Regarding the second question, “a cause of action may be said to accrue, within the meaning of a statute fixing venue of actions, when it comes into existence as an enforceable claim, that is, when the right to sue becomes vested.” Morris , 170 N.C.App. at 420, 612 S.E.2d at 663 (quoting Smith v. State , 289 N.C. 303, 333, 222 S.E.2d 412, 432 (1976) ). In a negligence action, the right to sue is vested when a person fails “to exercise that degree of care which a reasonable and prudent [person] would exercise under similar conditions and which proximately cause injury or damage to another.” Id. (alteration in original) (quoting Williams v. Trust Co. , 292 N.C. 416, 422, 233 S.E.2d 589, 593 (1977) ).
“North Carolina venue is determined at the commencement of the action, as denoted by the filing of the complaint.” Caldwell , 203 N.C.App. at 729, 692 S.E.2d at 486 (citation omitted). “When reviewing a decision on a motion to transfer venue, the reviewing court must look to the allegations of the plaintiff’s complaint.” Town of Maiden v. Lincoln Cnty. , 198 N.C.App. 687, 690, 680 S.E.2d 754, 756 (2009) (quoting Ford v. Paddock , 196 N.C.App. 133, 135–36, 674 S.E.2d 689, 691 (2009) ). In reviewing that complaint, this Court is “not required … to accept as true allegations that are merely conclusory, unwarranted deductions of fact, or unreasonable inferences.” Strickland v. Hedrick , 194 N.C.App. 1, 20, 669 S.E.2d 61, 73 (2008) (alteration in original) (citation omitted).
The plain language of N.C. Gen. Stat. § 1–77 states that actions “[a]gainst a public officer or person especially appointed to execute his duties” “must be tried in the county where the cause, or some part thereof, arose….” N.C.G.S. § 1–77(2). If a claim is not being made against a non-party or entity, no “cause, or [any] part thereof” can be said to have arisen against them. See id. Indeed, where a party has been dismissed, for purposes of venue, the matter “proceed[s]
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as if he had never been a party….” Mitchell v. Jones , 272 N.C. 499, 502, 158 S.E.2d 706, 709 (1968). Accordingly, any alleged acts or omissions by a non-party (here, the Rocky Mount defendants) which occurred in Edgecombe County, would not and could not give rise to a cause of action against the remaining defendant-appellants as no right to sue defendant-appellants has become vested by the actions or inactions of the non-party, Rocky Mount defendants. See Morris , 170 N.C.App. at 420, 612 S.E.2d at 663. The only remaining cause of action in this case is the cause of action against defendant-appellants, which is based solely on what allegedly occurred in Lenoir County.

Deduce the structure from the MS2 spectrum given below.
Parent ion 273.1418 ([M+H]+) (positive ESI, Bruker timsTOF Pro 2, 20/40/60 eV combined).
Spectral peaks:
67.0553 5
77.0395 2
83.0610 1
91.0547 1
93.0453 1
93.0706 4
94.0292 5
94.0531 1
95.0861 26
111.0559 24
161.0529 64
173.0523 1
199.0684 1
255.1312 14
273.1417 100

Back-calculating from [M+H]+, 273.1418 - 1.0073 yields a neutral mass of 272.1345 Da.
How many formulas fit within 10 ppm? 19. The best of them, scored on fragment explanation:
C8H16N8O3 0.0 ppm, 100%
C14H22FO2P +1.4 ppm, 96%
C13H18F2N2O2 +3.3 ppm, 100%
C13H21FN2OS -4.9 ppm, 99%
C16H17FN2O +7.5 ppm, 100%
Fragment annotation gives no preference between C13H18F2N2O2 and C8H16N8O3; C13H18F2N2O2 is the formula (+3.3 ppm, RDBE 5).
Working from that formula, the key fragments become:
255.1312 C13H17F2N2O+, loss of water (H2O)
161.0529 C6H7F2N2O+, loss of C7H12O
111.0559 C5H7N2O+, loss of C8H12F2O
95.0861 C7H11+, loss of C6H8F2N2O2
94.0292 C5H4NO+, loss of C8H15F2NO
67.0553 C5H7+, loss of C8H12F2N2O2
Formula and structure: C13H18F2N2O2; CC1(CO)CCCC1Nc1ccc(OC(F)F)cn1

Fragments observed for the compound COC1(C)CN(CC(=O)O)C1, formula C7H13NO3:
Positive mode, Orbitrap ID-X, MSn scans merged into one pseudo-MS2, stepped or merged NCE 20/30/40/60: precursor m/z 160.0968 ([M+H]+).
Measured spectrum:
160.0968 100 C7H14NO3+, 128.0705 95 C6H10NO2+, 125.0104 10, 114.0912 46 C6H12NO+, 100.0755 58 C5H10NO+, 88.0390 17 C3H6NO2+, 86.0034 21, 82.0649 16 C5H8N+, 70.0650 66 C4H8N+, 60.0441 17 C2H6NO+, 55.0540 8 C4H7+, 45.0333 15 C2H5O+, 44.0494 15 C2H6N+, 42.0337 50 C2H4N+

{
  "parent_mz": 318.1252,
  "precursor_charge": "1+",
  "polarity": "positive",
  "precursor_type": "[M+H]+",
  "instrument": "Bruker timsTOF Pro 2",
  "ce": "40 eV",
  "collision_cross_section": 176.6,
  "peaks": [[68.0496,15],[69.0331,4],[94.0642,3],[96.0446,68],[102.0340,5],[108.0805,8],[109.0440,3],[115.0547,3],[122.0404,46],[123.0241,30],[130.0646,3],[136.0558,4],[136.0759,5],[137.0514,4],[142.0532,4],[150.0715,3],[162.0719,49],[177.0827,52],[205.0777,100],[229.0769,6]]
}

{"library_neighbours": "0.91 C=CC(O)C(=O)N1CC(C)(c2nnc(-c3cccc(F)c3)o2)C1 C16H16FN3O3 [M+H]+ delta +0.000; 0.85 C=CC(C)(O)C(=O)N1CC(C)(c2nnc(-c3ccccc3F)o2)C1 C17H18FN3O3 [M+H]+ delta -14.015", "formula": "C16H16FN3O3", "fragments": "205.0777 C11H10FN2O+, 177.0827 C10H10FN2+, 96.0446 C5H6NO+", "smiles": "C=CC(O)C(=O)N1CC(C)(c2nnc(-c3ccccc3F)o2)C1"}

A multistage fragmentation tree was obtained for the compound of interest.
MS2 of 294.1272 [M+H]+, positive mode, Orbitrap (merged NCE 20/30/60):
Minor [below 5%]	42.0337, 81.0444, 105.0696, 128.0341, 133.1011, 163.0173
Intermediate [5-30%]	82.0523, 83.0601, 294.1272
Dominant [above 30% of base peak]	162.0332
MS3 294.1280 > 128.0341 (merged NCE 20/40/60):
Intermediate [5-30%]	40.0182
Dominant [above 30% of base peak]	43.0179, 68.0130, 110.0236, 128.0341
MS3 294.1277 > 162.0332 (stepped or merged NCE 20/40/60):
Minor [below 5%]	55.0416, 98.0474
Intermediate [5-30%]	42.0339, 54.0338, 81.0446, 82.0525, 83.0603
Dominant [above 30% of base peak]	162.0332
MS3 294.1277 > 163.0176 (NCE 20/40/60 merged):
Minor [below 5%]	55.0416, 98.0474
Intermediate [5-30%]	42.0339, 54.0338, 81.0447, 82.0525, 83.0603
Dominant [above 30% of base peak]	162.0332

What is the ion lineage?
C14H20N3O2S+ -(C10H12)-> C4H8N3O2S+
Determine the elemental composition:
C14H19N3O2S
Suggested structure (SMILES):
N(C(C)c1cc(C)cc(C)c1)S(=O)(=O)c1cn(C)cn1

Plaintiffs do not assert that any of defendant-appellants’ alleged acts or omissions took place in Edgecombe County. Rather, plaintiffs’ main argument on appeal, and entire argument to the trial court, was that it would be improper to rule on venue before plaintiffs could be permitted to conduct discovery and ascertain whether or not there were any acts or omissions which occurred in Edgecombe County, presumably by the remaining defendant-appellants. Plaintiffs’ counsel argued to the trial court, in relevant part, as follows:
Yes, we do need to do continuing discovery with Rocky Mount in order to determine where negligence acts did occur whether they were in Edgecombe County or Nash County.
For all we know they may have occurred in Pitt County or Edgecombe—I mean, in Wayne when the bus was driving them to the swimming pool. We don’t know yet because we haven’t had that discovery.
We believe that discovery will show that some part of [the negligence] occurred in Edgecombe or in Nash or maybe some other county….
In our pleadings, Your Honor, against Rocky Mount, we allege that there would be an opportunity through discovery to determine what else, what other negligence may have occurred and where it occurred.
We don’t know that right now….
We don’t know any of those things yet, Your Honor. And we have a right to discover that and then bring these matters before the Court to make an informed decision on venue.
[W]e believe that that negligence occurred in Edgecombe or Nash County, but we don’t know yet. And so we couldn’t allege that in specificity….
It is exactly the reason that we’re entitled to discovery before this matter is ri[pe] to be heard, Your Honor.
[U]ntil we have a chance to conduct other discovery, we won’t know where that negligence occurred.
[T]his is not ripe to be heard at this moment until discovery has been complete and until factual determinations have been made.
Not surprisingly, plaintiffs have cited to no authority to support their contention that a motion on venue cannot be heard until discovery has been completed, as this is not the law. The law is clear: venue is properly determined at the commencement of the action by the factual allegations of the complaint. See Caldwell , 203 N.C.App. at 729, 692 S.E.2d at 486 (holding venue improper in Dare County where the plaintiffs’ complaint and the defendant’s affidavit indicated no party resided in that county at the commencement of the action). Discovery is not a tool for assessing where an action should ultimately proceed. And where, as here, certain parties have been dismissed from the action, it is as though those parties were never a part of the action. See Mitchell , 272 N.C. at 502, 158 S.E.2d at 709. Thus, as plaintiffs have repeatedly admitted that at the commencement of this action they had no facts which they could plead as to any acts or omissions by the remaining parties occurring outside of Lenoir County, this matter should be transferred to Lenoir County.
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Accordingly, the trial court’s order denying defendant-appellants’ motion to change venue is
Judges STEPHENS and DILLON concur.
1 We note this unusual circumstance in which defendant-appellee Woodmen Foundation is not a party to this appeal; however, since this Court granted a motion to substitute counsel on behalf of defendant-appellee Woodmen Foundation during the pendency of this appeal, we list the above as counsel for explanatory purposes.